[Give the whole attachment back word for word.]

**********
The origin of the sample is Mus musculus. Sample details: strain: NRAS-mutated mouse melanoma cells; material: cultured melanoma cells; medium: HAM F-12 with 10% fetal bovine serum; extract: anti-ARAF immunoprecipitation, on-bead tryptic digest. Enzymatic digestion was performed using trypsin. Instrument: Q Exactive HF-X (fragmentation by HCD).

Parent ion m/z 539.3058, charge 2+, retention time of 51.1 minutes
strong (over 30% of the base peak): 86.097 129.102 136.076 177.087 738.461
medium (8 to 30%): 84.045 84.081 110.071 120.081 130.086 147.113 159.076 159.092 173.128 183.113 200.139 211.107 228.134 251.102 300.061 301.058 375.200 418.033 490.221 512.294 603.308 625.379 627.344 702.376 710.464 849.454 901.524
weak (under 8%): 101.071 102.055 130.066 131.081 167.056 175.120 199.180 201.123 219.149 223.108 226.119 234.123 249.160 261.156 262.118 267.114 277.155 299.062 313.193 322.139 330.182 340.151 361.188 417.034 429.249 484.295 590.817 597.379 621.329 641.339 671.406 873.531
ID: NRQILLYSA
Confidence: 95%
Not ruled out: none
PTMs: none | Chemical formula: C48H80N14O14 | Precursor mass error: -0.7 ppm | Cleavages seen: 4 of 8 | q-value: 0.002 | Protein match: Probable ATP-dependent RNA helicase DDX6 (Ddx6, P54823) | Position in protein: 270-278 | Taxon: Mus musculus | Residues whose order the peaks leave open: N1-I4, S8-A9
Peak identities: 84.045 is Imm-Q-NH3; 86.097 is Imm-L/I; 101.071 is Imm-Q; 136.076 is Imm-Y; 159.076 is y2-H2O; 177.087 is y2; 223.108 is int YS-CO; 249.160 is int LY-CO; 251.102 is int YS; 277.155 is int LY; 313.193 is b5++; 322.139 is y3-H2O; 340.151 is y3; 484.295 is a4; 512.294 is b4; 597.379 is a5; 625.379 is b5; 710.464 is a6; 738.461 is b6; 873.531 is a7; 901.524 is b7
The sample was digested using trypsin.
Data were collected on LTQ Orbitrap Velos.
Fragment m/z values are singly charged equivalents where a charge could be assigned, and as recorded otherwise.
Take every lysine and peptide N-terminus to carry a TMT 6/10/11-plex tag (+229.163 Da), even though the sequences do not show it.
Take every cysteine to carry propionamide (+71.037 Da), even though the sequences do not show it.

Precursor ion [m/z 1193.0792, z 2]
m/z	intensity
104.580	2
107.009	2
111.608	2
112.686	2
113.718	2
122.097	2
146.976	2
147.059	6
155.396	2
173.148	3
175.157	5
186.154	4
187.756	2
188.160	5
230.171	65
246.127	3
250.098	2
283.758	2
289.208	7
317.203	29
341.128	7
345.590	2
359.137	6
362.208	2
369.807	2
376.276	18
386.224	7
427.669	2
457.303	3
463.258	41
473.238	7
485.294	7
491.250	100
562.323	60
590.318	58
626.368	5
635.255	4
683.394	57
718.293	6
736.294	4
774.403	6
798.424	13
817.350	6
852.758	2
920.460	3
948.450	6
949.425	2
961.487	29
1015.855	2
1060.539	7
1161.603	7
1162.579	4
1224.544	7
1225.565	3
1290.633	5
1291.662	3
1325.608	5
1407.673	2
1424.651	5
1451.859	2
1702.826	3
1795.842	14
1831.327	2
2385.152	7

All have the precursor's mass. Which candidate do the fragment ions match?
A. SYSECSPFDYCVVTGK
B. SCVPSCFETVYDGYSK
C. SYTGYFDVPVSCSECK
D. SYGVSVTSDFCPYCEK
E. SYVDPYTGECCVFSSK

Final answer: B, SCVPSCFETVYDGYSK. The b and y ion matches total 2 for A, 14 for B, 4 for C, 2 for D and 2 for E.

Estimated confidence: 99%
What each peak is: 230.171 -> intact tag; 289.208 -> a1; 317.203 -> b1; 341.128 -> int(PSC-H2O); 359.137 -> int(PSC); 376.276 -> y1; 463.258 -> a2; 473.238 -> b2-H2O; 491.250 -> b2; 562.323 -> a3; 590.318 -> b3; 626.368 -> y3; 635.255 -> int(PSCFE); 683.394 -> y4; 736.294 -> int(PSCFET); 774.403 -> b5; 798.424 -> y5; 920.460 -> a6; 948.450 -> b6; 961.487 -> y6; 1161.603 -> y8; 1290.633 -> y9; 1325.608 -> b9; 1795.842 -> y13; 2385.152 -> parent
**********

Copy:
The origin of the sample is Mus musculus. Sample details: strain: NRAS-mutated mouse melanoma cells; material: cultured melanoma cells; medium: HAM F-12 with 10% fetal bovine serum; extract: anti-ARAF immunoprecipitation, on-bead tryptic digest. Enzymatic digestion was performed using trypsin. Instrument: Q Exactive HF-X (fragmentation by HCD).

Parent ion m/z 539.3058, charge 2+, retention time of 51.1 minutes
strong (over 30% of the base peak): 86.097 129.102 136.076 177.087 738.461
medium (8 to 30%): 84.045 84.081 110.071 120.081 130.086 147.113 159.076 159.092 173.128 183.113 200.139 211.107 228.134 251.102 300.061 301.058 375.200 418.033 490.221 512.294 603.308 625.379 627.344 702.376 710.464 849.454 901.524
weak (under 8%): 101.071 102.055 130.066 131.081 167.056 175.120 199.180 201.123 219.149 223.108 226.119 234.123 249.160 261.156 262.118 267.114 277.155 299.062 313.193 322.139 330.182 340.151 361.188 417.034 429.249 484.295 590.817 597.379 621.329 641.339 671.406 873.531
ID: NRQILLYSA
Confidence: 95%
Not ruled out: none
PTMs: none | Chemical formula: C48H80N14O14 | Precursor mass error: -0.7 ppm | Cleavages seen: 4 of 8 | q-value: 0.002 | Protein match: Probable ATP-dependent RNA helicase DDX6 (Ddx6, P54823) | Position in protein: 270-278 | Taxon: Mus musculus | Residues whose order the peaks leave open: N1-I4, S8-A9
Peak identities: 84.045 is Imm-Q-NH3; 86.097 is Imm-L/I; 101.071 is Imm-Q; 136.076 is Imm-Y; 159.076 is y2-H2O; 177.087 is y2; 223.108 is int YS-CO; 249.160 is int LY-CO; 251.102 is int YS; 277.155 is int LY; 313.193 is b5++; 322.139 is y3-H2O; 340.151 is y3; 484.295 is a4; 512.294 is b4; 597.379 is a5; 625.379 is b5; 710.464 is a6; 738.461 is b6; 873.531 is a7; 901.524 is b7
The sample was digested using trypsin.
Data were collected on LTQ Orbitrap Velos.
Fragment m/z values are singly charged equivalents where a charge could be assigned, and as recorded otherwise.
Take every lysine and peptide N-terminus to carry a TMT 6/10/11-plex tag (+229.163 Da), even though the sequences do not show it.
Take every cysteine to carry propionamide (+71.037 Da), even though the sequences do not show it.

Precursor ion [m/z 1193.0792, z 2]
m/z	intensity
104.580	2
107.009	2
111.608	2
112.686	2
113.718	2
122.097	2
146.976	2
147.059	6
155.396	2
173.148	3
175.157	5
186.154	4
187.756	2
188.160	5
230.171	65
246.127	3
250.098	2
283.758	2
289.208	7
317.203	29
341.128	7
345.590	2
359.137	6
362.208	2
369.807	2
376.276	18
386.224	7
427.669	2
457.303	3
463.258	41
473.238	7
485.294	7
491.250	100
562.323	60
590.318	58
626.368	5
635.255	4
683.394	57
718.293	6
736.294	4
774.403	6
798.424	13
817.350	6
852.758	2
920.460	3
948.450	6
949.425	2
961.487	29
1015.855	2
1060.539	7
1161.603	7
1162.579	4
1224.544	7
1225.565	3
1290.633	5
1291.662	3
1325.608	5
1407.673	2
1424.651	5
1451.859	2
1702.826	3
1795.842	14
1831.327	2
2385.152	7

All have the precursor's mass. Which candidate do the fragment ions match?
A. SYSECSPFDYCVVTGK
B. SCVPSCFETVYDGYSK
C. SYTGYFDVPVSCSECK
D. SYGVSVTSDFCPYCEK
E. SYVDPYTGECCVFSSK

Final answer: B, SCVPSCFETVYDGYSK. The b and y ion matches total 2 for A, 14 for B, 4 for C, 2 for D and 2 for E.

Estimated confidence: 99%
What each peak is: 230.171 -> intact tag; 289.208 -> a1; 317.203 -> b1; 341.128 -> int(PSC-H2O); 359.137 -> int(PSC); 376.276 -> y1; 463.258 -> a2; 473.238 -> b2-H2O; 491.250 -> b2; 562.323 -> a3; 590.318 -> b3; 626.368 -> y3; 635.255 -> int(PSCFE); 683.394 -> y4; 736.294 -> int(PSCFET); 774.403 -> b5; 798.424 -> y5; 920.460 -> a6; 948.450 -> b6; 961.487 -> y6; 1161.603 -> y8; 1290.633 -> y9; 1325.608 -> b9; 1795.842 -> y13; 2385.152 -> parent